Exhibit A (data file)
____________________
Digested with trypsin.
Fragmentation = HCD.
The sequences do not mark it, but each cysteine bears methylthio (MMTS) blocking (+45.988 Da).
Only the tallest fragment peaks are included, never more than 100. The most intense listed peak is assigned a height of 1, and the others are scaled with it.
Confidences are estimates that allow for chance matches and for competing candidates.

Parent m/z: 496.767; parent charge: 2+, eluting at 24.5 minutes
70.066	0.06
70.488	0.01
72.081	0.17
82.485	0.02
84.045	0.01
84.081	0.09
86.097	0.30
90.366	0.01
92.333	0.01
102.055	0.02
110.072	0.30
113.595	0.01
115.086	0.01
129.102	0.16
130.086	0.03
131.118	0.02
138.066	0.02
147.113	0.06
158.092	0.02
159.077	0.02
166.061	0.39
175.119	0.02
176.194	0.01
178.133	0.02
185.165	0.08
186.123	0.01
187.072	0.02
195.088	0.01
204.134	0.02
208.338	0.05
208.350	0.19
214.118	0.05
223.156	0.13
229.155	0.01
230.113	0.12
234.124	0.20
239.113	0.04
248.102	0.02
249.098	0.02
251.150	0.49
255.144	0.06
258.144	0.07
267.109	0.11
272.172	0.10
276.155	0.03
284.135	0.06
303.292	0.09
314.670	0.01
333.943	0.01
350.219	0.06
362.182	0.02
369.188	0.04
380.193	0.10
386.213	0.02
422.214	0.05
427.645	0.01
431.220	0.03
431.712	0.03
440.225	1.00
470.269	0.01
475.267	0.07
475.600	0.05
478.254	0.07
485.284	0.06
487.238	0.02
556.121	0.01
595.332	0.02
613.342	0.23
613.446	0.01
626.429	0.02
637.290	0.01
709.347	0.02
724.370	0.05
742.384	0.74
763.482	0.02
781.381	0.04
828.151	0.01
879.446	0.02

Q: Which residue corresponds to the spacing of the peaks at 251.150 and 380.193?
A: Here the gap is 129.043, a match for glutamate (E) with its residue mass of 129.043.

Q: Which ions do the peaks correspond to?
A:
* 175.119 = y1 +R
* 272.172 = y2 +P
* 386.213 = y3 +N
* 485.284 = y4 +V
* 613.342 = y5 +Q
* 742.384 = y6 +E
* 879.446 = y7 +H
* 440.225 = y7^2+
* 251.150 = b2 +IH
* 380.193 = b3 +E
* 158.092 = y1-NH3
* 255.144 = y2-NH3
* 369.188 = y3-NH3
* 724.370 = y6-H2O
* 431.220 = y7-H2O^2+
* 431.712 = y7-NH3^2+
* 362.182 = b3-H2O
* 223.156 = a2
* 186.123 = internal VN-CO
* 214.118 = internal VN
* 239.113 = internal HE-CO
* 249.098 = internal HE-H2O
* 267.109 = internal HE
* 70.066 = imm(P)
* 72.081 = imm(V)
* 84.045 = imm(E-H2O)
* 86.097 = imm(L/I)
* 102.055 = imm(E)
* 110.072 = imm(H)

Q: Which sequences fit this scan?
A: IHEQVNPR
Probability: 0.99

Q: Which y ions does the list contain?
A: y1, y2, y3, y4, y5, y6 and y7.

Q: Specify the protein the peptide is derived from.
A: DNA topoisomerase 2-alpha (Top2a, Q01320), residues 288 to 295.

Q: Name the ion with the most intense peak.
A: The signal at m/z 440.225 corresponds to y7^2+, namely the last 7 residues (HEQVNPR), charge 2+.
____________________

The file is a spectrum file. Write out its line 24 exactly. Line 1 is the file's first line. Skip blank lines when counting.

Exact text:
147.113	0.06